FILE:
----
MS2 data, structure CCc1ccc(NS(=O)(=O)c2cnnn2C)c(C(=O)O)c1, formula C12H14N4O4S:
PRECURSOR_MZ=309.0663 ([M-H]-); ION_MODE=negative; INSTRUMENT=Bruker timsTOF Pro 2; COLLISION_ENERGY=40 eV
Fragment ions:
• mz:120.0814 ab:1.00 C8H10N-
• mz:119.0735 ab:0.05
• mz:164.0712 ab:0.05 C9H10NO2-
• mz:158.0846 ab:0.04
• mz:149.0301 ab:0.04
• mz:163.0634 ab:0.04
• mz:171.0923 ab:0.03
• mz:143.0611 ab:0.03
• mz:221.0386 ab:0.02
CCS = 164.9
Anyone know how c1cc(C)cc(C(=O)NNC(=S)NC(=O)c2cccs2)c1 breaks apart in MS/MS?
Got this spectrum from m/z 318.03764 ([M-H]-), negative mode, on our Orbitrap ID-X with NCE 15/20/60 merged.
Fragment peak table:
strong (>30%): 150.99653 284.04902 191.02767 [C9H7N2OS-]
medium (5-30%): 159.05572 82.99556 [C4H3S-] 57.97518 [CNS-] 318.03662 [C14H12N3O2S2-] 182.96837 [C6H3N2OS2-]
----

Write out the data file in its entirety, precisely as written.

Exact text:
MS2 data, structure CCc1ccc(NS(=O)(=O)c2cnnn2C)c(C(=O)O)c1, formula C12H14N4O4S:
PRECURSOR_MZ=309.0663 ([M-H]-); ION_MODE=negative; INSTRUMENT=Bruker timsTOF Pro 2; COLLISION_ENERGY=40 eV
Fragment ions:
• mz:120.0814 ab:1.00 C8H10N-
• mz:119.0735 ab:0.05
• mz:164.0712 ab:0.05 C9H10NO2-
• mz:158.0846 ab:0.04
• mz:149.0301 ab:0.04
• mz:163.0634 ab:0.04
• mz:171.0923 ab:0.03
• mz:143.0611 ab:0.03
• mz:221.0386 ab:0.02
CCS = 164.9
Anyone know how c1cc(C)cc(C(=O)NNC(=S)NC(=O)c2cccs2)c1 breaks apart in MS/MS?
Got this spectrum from m/z 318.03764 ([M-H]-), negative mode, on our Orbitrap ID-X with NCE 15/20/60 merged.
Fragment peak table:
strong (>30%): 150.99653 284.04902 191.02767 [C9H7N2OS-]
medium (5-30%): 159.05572 82.99556 [C4H3S-] 57.97518 [CNS-] 318.03662 [C14H12N3O2S2-] 182.96837 [C6H3N2OS2-]